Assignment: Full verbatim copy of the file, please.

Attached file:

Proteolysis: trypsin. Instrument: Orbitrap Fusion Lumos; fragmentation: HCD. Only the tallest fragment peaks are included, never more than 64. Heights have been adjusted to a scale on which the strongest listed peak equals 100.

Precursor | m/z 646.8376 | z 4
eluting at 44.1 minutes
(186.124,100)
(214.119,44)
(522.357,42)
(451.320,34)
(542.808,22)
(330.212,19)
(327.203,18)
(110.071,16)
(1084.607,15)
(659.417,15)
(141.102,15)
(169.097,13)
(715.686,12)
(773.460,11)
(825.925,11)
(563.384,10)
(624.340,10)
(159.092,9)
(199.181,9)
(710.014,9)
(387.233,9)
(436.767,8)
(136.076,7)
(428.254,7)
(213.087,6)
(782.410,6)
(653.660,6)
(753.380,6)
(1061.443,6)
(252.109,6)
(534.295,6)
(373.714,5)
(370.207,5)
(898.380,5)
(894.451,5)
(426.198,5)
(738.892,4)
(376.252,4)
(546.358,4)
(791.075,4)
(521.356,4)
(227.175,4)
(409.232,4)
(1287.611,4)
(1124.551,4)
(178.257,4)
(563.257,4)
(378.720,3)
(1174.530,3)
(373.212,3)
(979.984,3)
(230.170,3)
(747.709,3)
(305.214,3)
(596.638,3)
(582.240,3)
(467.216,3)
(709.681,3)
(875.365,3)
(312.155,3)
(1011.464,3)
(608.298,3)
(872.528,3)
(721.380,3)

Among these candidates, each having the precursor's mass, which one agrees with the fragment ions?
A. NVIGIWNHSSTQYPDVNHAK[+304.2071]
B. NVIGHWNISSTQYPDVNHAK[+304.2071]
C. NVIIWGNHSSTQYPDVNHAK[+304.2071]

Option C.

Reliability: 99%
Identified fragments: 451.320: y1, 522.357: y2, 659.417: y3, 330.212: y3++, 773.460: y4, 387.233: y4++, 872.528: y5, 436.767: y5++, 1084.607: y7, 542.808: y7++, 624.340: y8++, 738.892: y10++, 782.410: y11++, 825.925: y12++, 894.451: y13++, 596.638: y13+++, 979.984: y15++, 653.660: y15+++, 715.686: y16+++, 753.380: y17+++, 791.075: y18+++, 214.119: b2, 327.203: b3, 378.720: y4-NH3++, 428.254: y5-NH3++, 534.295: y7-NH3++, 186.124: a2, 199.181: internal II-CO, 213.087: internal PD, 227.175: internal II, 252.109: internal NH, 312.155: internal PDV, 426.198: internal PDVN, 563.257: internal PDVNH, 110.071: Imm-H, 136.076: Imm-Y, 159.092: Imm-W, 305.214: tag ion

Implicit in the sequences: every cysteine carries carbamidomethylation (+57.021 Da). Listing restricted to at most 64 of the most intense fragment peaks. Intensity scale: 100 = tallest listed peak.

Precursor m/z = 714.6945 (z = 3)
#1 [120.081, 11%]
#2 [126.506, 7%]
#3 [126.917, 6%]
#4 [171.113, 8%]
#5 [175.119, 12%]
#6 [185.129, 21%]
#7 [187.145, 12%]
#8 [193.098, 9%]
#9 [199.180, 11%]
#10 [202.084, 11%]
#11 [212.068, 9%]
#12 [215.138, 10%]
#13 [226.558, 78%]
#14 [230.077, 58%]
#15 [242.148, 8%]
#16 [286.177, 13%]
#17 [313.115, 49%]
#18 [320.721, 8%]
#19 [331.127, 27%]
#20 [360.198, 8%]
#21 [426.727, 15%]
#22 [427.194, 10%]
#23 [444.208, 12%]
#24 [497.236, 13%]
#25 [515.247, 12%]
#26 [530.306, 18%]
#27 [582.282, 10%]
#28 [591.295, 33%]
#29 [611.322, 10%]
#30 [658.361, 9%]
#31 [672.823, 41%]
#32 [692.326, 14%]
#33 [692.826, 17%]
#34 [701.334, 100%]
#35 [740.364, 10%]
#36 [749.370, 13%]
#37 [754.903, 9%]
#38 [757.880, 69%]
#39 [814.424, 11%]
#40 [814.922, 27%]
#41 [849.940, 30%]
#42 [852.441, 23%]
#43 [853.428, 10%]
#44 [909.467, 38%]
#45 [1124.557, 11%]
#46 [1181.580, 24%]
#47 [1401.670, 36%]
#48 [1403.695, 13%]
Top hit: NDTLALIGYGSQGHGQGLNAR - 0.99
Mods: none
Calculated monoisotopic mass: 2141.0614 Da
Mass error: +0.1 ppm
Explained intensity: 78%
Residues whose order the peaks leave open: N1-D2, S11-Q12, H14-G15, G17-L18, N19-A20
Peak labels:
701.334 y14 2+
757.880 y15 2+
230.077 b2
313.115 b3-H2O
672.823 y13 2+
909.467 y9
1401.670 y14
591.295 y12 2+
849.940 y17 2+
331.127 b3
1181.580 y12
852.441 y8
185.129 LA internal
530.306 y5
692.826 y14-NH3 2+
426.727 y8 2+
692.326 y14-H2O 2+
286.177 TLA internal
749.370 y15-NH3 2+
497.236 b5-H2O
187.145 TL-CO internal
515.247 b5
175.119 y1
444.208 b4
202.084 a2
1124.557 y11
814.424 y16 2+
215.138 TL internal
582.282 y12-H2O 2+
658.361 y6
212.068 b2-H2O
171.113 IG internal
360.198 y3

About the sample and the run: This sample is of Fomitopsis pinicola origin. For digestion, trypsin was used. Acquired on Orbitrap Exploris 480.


Proteolysis: trypsin. Instrument: Orbitrap Fusion Lumos; fragmentation: HCD. Only the tallest fragment peaks are included, never more than 64. Heights have been adjusted to a scale on which the strongest listed peak equals 100.

Precursor | m/z 646.8376 | z 4
eluting at 44.1 minutes
(186.124,100)
(214.119,44)
(522.357,42)
(451.320,34)
(542.808,22)
(330.212,19)
(327.203,18)
(110.071,16)
(1084.607,15)
(659.417,15)
(141.102,15)
(169.097,13)
(715.686,12)
(773.460,11)
(825.925,11)
(563.384,10)
(624.340,10)
(159.092,9)
(199.181,9)
(710.014,9)
(387.233,9)
(436.767,8)
(136.076,7)
(428.254,7)
(213.087,6)
(782.410,6)
(653.660,6)
(753.380,6)
(1061.443,6)
(252.109,6)
(534.295,6)
(373.714,5)
(370.207,5)
(898.380,5)
(894.451,5)
(426.198,5)
(738.892,4)
(376.252,4)
(546.358,4)
(791.075,4)
(521.356,4)
(227.175,4)
(409.232,4)
(1287.611,4)
(1124.551,4)
(178.257,4)
(563.257,4)
(378.720,3)
(1174.530,3)
(373.212,3)
(979.984,3)
(230.170,3)
(747.709,3)
(305.214,3)
(596.638,3)
(582.240,3)
(467.216,3)
(709.681,3)
(875.365,3)
(312.155,3)
(1011.464,3)
(608.298,3)
(872.528,3)
(721.380,3)

Among these candidates, each having the precursor's mass, which one agrees with the fragment ions?
A. NVIGIWNHSSTQYPDVNHAK[+304.2071]
B. NVIGHWNISSTQYPDVNHAK[+304.2071]
C. NVIIWGNHSSTQYPDVNHAK[+304.2071]

Option C.

Reliability: 99%
Identified fragments: 451.320: y1, 522.357: y2, 659.417: y3, 330.212: y3++, 773.460: y4, 387.233: y4++, 872.528: y5, 436.767: y5++, 1084.607: y7, 542.808: y7++, 624.340: y8++, 738.892: y10++, 782.410: y11++, 825.925: y12++, 894.451: y13++, 596.638: y13+++, 979.984: y15++, 653.660: y15+++, 715.686: y16+++, 753.380: y17+++, 791.075: y18+++, 214.119: b2, 327.203: b3, 378.720: y4-NH3++, 428.254: y5-NH3++, 534.295: y7-NH3++, 186.124: a2, 199.181: internal II-CO, 213.087: internal PD, 227.175: internal II, 252.109: internal NH, 312.155: internal PDV, 426.198: internal PDVN, 563.257: internal PDVNH, 110.071: Imm-H, 136.076: Imm-Y, 159.092: Imm-W, 305.214: tag ion

Implicit in the sequences: every cysteine carries carbamidomethylation (+57.021 Da). Listing restricted to at most 64 of the most intense fragment peaks. Intensity scale: 100 = tallest listed peak.

Precursor m/z = 714.6945 (z = 3)
#1 [120.081, 11%]
#2 [126.506, 7%]
#3 [126.917, 6%]
#4 [171.113, 8%]
#5 [175.119, 12%]
#6 [185.129, 21%]
#7 [187.145, 12%]
#8 [193.098, 9%]
#9 [199.180, 11%]
#10 [202.084, 11%]
#11 [212.068, 9%]
#12 [215.138, 10%]
#13 [226.558, 78%]
#14 [230.077, 58%]
#15 [242.148, 8%]
#16 [286.177, 13%]
#17 [313.115, 49%]
#18 [320.721, 8%]
#19 [331.127, 27%]
#20 [360.198, 8%]
#21 [426.727, 15%]
#22 [427.194, 10%]
#23 [444.208, 12%]
#24 [497.236, 13%]
#25 [515.247, 12%]
#26 [530.306, 18%]
#27 [582.282, 10%]
#28 [591.295, 33%]
#29 [611.322, 10%]
#30 [658.361, 9%]
#31 [672.823, 41%]
#32 [692.326, 14%]
#33 [692.826, 17%]
#34 [701.334, 100%]
#35 [740.364, 10%]
#36 [749.370, 13%]
#37 [754.903, 9%]
#38 [757.880, 69%]
#39 [814.424, 11%]
#40 [814.922, 27%]
#41 [849.940, 30%]
#42 [852.441, 23%]
#43 [853.428, 10%]
#44 [909.467, 38%]
#45 [1124.557, 11%]
#46 [1181.580, 24%]
#47 [1401.670, 36%]
#48 [1403.695, 13%]
Top hit: NDTLALIGYGSQGHGQGLNAR - 0.99
Mods: none
Calculated monoisotopic mass: 2141.0614 Da
Mass error: +0.1 ppm
Explained intensity: 78%
Residues whose order the peaks leave open: N1-D2, S11-Q12, H14-G15, G17-L18, N19-A20
Peak labels:
701.334 y14 2+
757.880 y15 2+
230.077 b2
313.115 b3-H2O
672.823 y13 2+
909.467 y9
1401.670 y14
591.295 y12 2+
849.940 y17 2+
331.127 b3
1181.580 y12
852.441 y8
185.129 LA internal
530.306 y5
692.826 y14-NH3 2+
426.727 y8 2+
692.326 y14-H2O 2+
286.177 TLA internal
749.370 y15-NH3 2+
497.236 b5-H2O
187.145 TL-CO internal
515.247 b5
175.119 y1
444.208 b4
202.084 a2
1124.557 y11
814.424 y16 2+
215.138 TL internal
582.282 y12-H2O 2+
658.361 y6
212.068 b2-H2O
171.113 IG internal
360.198 y3

About the sample and the run: This sample is of Fomitopsis pinicola origin. For digestion, trypsin was used. Acquired on Orbitrap Exploris 480.